Trying something new…

I’m happily back home to Susan from cold and rainy Orlando. The ATIA conference took a week of my life and gave me some very exciting ideas about using assistive technology. Today the two of us implemented the second of these. Ironically, I should have thought of this myself a long time ago…

At the conference, a dynamic Deaf high-school junior named Dante explained how he’s leveraged his iPhone as a communication tool using FaceTime (for sign language), messaging to talk with friends and family, and the BuzzCards app by Sorensen for communicating short messages to hearing people who can’t sign. He was justifiably proud of his success, keeping in stride academically in ASL and English while competing as a student athlete.

I have a very dear Bible student who has been deaf his entire life, is not fluent in sign language, and his only other form of communication is home sign. I’d hoped he’d follow the crowd and get himself an iPad (Project Endeavor was an opportunity while it lasted) but his only technology is a digital camera (which he loves) and a portable DVD player (far less lovable). I hadn’t faced the fact that his further progress depends on his comfort level with expensive technology that’s been completely out of reach for him. In that regard, I haven’t been much help at all.

Like Dante, my student has a Sorensen videophone, but unlike Dante he doesn’t do very well with it (for one thing, he never answers; for another, he doesn’t really seem to enjoy communicating through an interpreter). When I am with him and use FaceTime he loves it, but that’s gotten him no closer to getting an iPad or iPhone. I myself use an iPhone for communication constantly and an iPad regularly (JW Library Sign Language!) My friend, on the other hand, is hemmed in by daunting barriers including the high cost of iOS devices, no transportation, no Internet access, no credit, no employment… how could I have been so unreasonable in my expectations for so long?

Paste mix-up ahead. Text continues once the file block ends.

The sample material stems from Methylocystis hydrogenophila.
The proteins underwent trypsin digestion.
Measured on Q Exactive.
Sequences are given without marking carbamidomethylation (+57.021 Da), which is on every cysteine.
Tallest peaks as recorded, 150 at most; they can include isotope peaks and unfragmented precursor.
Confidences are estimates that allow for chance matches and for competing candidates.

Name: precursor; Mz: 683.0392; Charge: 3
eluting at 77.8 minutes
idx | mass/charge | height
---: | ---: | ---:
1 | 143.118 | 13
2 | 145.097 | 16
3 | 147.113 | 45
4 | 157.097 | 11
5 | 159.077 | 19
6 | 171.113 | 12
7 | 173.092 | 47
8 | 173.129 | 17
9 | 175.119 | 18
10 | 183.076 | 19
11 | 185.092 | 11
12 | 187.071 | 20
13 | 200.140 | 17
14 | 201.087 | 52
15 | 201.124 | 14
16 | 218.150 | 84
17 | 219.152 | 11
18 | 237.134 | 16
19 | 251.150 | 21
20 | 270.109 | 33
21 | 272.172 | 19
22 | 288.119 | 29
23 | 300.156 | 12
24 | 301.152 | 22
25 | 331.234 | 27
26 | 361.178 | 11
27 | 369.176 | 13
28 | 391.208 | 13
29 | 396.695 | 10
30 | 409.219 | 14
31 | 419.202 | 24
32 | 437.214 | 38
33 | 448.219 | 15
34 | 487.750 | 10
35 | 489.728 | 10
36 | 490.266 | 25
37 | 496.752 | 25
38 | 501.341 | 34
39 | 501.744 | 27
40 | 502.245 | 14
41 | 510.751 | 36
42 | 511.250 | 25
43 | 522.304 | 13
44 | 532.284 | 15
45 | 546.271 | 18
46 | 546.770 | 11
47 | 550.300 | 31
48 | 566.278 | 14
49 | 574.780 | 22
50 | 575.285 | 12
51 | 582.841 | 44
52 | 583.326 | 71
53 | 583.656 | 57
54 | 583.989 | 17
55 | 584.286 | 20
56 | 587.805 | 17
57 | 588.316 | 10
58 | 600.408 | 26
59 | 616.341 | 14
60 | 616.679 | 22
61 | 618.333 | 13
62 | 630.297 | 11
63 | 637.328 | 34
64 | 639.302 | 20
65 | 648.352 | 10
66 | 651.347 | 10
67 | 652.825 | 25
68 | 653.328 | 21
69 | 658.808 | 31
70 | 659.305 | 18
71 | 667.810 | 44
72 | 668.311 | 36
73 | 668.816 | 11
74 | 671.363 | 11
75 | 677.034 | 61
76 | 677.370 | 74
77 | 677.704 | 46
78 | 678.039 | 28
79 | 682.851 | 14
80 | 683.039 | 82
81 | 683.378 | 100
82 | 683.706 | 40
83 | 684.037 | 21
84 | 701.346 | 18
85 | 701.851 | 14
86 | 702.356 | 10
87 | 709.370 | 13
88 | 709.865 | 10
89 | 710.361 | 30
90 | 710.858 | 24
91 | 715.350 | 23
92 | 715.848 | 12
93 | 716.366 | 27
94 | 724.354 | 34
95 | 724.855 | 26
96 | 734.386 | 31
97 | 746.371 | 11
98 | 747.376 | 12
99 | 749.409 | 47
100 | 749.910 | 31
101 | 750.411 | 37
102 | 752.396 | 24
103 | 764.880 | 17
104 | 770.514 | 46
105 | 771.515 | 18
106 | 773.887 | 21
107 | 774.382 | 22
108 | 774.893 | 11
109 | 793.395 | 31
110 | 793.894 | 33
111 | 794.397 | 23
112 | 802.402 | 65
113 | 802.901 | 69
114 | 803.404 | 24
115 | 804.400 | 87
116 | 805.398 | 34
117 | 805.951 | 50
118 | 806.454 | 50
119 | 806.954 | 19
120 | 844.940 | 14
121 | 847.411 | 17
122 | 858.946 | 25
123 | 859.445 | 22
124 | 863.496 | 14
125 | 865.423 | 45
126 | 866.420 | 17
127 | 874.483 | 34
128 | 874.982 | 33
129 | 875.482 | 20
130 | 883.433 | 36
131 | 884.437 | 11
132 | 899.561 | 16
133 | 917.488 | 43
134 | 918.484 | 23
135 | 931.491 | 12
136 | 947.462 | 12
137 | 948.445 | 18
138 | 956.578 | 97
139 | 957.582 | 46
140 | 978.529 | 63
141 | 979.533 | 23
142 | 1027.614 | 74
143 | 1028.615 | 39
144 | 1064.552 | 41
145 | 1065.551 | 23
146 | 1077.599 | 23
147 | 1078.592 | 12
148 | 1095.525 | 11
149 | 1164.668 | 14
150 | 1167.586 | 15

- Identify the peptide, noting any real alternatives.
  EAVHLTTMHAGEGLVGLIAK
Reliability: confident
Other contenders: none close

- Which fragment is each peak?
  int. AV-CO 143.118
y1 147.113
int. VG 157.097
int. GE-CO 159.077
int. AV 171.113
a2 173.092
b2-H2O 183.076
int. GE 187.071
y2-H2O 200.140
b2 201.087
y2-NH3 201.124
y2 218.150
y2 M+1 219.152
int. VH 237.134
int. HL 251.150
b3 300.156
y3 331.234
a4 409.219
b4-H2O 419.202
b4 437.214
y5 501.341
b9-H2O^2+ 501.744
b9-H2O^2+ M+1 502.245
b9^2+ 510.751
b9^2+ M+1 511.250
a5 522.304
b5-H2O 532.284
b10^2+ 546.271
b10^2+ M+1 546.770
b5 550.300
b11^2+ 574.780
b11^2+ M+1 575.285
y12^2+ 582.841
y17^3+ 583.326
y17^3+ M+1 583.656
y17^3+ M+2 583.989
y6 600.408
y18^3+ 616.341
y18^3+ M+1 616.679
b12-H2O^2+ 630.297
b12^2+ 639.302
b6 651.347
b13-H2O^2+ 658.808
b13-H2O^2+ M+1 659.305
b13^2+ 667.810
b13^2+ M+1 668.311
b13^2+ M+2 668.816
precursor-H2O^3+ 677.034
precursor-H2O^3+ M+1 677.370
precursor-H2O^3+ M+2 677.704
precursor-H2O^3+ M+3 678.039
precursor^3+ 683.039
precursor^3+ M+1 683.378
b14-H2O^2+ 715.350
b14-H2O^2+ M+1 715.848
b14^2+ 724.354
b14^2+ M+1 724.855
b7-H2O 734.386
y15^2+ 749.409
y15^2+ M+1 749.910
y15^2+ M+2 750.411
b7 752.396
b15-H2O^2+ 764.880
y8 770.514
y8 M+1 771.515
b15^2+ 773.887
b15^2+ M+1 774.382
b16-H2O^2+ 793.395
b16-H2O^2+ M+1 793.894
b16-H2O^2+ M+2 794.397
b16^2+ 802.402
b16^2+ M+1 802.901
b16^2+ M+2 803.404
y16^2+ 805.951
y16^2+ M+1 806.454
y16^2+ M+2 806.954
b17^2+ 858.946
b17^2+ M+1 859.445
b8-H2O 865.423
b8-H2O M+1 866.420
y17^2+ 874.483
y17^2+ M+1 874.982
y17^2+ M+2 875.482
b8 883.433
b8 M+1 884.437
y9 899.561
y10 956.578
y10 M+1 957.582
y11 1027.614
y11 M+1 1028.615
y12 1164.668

At the conference, one topic taken up was cost vs. benefit: how is assistive technology (like the iPad) to be distributed so that nothing is wasted? Trucking in crates of iPads and dealing them out like cards seems not to be the answer; too often they end up in a drawer, batteries dead and unjustly blamed for their own uselessness. A better method put forward is to start from a small lending library of tech; identify a person who could potentially benefit, and establish criteria as to what success would look like. After a timed trial (say, three months) if the data shows improvement, then (and only then) effort is put into buying/selling/obtaining personal tech for the user. On the other hand, if there’s no data supporting improvement, the tech goes back to the lending library and we try something else.

As I listened to the discussion in our workshop, I realized that my friend is never going to get what he needs on his own (I shouldn’t have needed a week at a conference to figure this out, but that’s what happened). Today, Susan and I came up with a plan. A used iPad 2, a shockproof case I saw disturbingly demonstrated at the trade show this week, a second-hand wireless router and optimism are all we need to start our lending library. Either my friend will respond to training by learning to make and accept FaceTime calls and using the JW Library app and will agree to pay for the hardware on an installment plan… or I just got myself a new (previously loved) iPad with a clunky orange case. We are very excited…

3 thoughts on “Trying something new…”

  1. Wow! It’s amazing you are doing all this for your student! The joy of helping someone learn the truth is amazing, even with its difficulties! I will pray so that Jehovah blesses your arduous efforts! 🙂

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